TUPELO, Miss. (AP) — President Donald Trump lashed out Friday at Democrats in the House for their vote this week formalizing the impeachment inquiry into his conduct, calling it “an attack on democracy itself.”
Democrats are “disgracing themselves and bringing shame upon the House of Representatives,” Trump charged during a rally in Tupelo, Mississippi, in support of the state’s Republican candidate for governor. “They’ve been plotting to overthrow the election since the moment I won,” he told the packed crowd.
The rally came a day after Democrats voted to formalize the investigation into whether Trump abused his office and compromised national security when he asked the president of Ukraine to investigate one of his political rivals. Aggrieved and feeding off the energy of the crowd, Trump repeatedly defended himself against what he called the “deranged impeachment witch hunt” and accused Democrats of doing anything to take him down and invalidate the results of the 2016 campaign.
At one point, Trump mockingly impersonated former Vice President Joe Biden. Trump’s efforts to get Ukraine to investigate Biden and his family led to the impeachment inquiry.
Still, Trump insisted — despite polling to the contrary — that the investigation is helping him politically and will hurt Democrats come 2020, telling his crowd that “we’ve never had greater support than we have right now.”
“While we’re creating jobs and killing terrorists,” he said, “the Democrat Party has gone completely insane.”
Trump also celebrated the news that Beto O’Rourke, one of the Democratic candidates running to replace him, has dropped out of the race. Trump unleashed a slew of insults, calling O’Rourke “pathetic,” ″nasty” and a “poor bastard.”
“He made a total fool of himself,” Trump said, mocking an interview in which O’Rourke said he was born for the job.
“He said that he was born for it, like he was born from heaven, he came down,” Trump told his crowd. “Anybody who says they were born for this, they’re in trouble.”
Trump was in Mississippi trying to shore up support for Lt. Gov. Tate Reeves, who is locked in a tight race to replace term-limited Republican Gov. Phil Bryant in next week’s off-year election. The race between Reeves and Democrat Jim Hood for the open seat is considered the state’s toughest governor’s race in nearly a generation.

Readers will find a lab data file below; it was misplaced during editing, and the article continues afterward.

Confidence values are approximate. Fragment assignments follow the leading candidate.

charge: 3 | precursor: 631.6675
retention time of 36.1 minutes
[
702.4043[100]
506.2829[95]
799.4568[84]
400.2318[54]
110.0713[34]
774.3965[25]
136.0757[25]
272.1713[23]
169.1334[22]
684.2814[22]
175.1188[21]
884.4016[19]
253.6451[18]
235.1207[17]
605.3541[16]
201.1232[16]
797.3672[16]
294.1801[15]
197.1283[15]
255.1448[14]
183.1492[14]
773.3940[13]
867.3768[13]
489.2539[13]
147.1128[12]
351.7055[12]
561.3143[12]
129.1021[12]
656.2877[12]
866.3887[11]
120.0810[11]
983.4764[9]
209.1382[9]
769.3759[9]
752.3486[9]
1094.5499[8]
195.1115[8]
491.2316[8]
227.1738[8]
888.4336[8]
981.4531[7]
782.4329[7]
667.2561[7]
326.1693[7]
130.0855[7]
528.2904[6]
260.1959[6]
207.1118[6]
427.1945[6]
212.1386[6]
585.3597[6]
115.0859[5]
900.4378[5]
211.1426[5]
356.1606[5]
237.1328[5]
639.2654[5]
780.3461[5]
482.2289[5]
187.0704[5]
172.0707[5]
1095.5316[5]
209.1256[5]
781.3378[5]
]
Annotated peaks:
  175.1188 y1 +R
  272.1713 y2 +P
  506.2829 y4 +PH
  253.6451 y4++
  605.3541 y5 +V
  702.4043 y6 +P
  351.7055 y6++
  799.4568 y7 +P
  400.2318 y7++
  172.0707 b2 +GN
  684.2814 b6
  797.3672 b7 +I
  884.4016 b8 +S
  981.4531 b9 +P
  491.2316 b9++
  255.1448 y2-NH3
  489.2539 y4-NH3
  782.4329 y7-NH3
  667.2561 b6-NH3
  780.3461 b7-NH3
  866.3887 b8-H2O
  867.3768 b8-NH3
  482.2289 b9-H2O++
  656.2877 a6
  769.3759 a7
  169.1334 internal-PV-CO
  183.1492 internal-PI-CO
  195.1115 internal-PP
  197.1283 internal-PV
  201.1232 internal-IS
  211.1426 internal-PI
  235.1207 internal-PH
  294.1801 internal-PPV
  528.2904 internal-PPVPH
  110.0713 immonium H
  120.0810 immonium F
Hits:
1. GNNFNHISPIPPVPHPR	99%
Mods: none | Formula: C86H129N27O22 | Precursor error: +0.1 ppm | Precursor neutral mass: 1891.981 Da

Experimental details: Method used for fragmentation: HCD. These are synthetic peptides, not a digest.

Trump expressed surprise that the race is a close one but promised, “We’re going to send a signal by sending a terrific new Republican governor to Jackson.”
Even though the state’s Democratic nominee for governor lost by 34 percentage points four years ago, Democrats in this conservative Deep South state think they have a shot this time with Attorney General Hood as their nominee. Hood, 57, who is serving his fourth term, has been elected by wide margins in his previous races and is currently the only Democrat to hold statewide office.
Trump tried to tie Hood with national Democrats, saying he’s “not the kind of guy” Mississippi needs.
Trump also celebrated the killing of Abu Bakr al-Baghdadi, the former leader of the Islamic State Group, calling him “a savage and soulless monster.” But he also complained that he hadn’t gotten enough credit for the killing.
“Conan the dog got more publicity than me,” he said, referring to the dog that played a key role in the Syria raid.
The rally is one of a handful of events Trump and Vice President Mike Pence will be holding in the coming days to try to bolster Republican candidates running in gubernatorial elections.
Trump is scheduled to travel to Kentucky Monday to campaign for incumbent GOP Gov. Matt Bevin. He is heading to Louisiana on Wednesday to campaign for Republican gubernatorial candidate Eddie Rispone, who is trying to unseat incumbent Democratic Gov. John Bel Edwards.
Pence was in Kentucky Friday campaigning for Bevin and will travel to the Mississippi Gulf Coast Monday to campaign for Reeves, among other stops.
“It’s always good for the president to help out Republicans up and down the ticket,” said Rick Gorka, a spokesman for Trump’s campaign and the Republican national party. “He needs reliable partnerships and strong leaders in the states in order to continue to enact his policies, so this is a way to lend his support to Tate Reeves to close out this election strong.”
Reeves has sought to tie Hood as closely as possible to national Democrats, such as House Speaker Nancy Pelosi, who are deeply unpopular in a state that voted heavily for Trump in the last presidential election.
Hood says Reeves and other Republicans have underfunded schools and ignored the financial plight of rural hospitals while giving tax breaks to big businesses.
Hood has not invited national Democratic figures to Mississippi. He’s running campaign commercials that show him with his family, his pickup truck and his hunting dog, Buck. In one, Hood unpacks a rifle and says that “Tate Reeves and his out-of-state corporate masters” are spending money on a “bunch of lies.”
Reeves has faced some enthusiasm problems of his own in the Republican party. He was forced into a runoff with Bill Waller Jr., former chief justice of the Mississippi Supreme Court.
But Gorka said the party was confident heading into Tuesday’s Election Day.
“We’re looking at a strong possibility of winning in Mississippi, but also flipping seats in Louisiana and keeping the one in Kentucky,” he said. “So the way we always approach any election is we invest to win, both with data and infrastructure, but also with the most precious resource, the president’s time, to make sure that we’re getting the most bang for our buck.”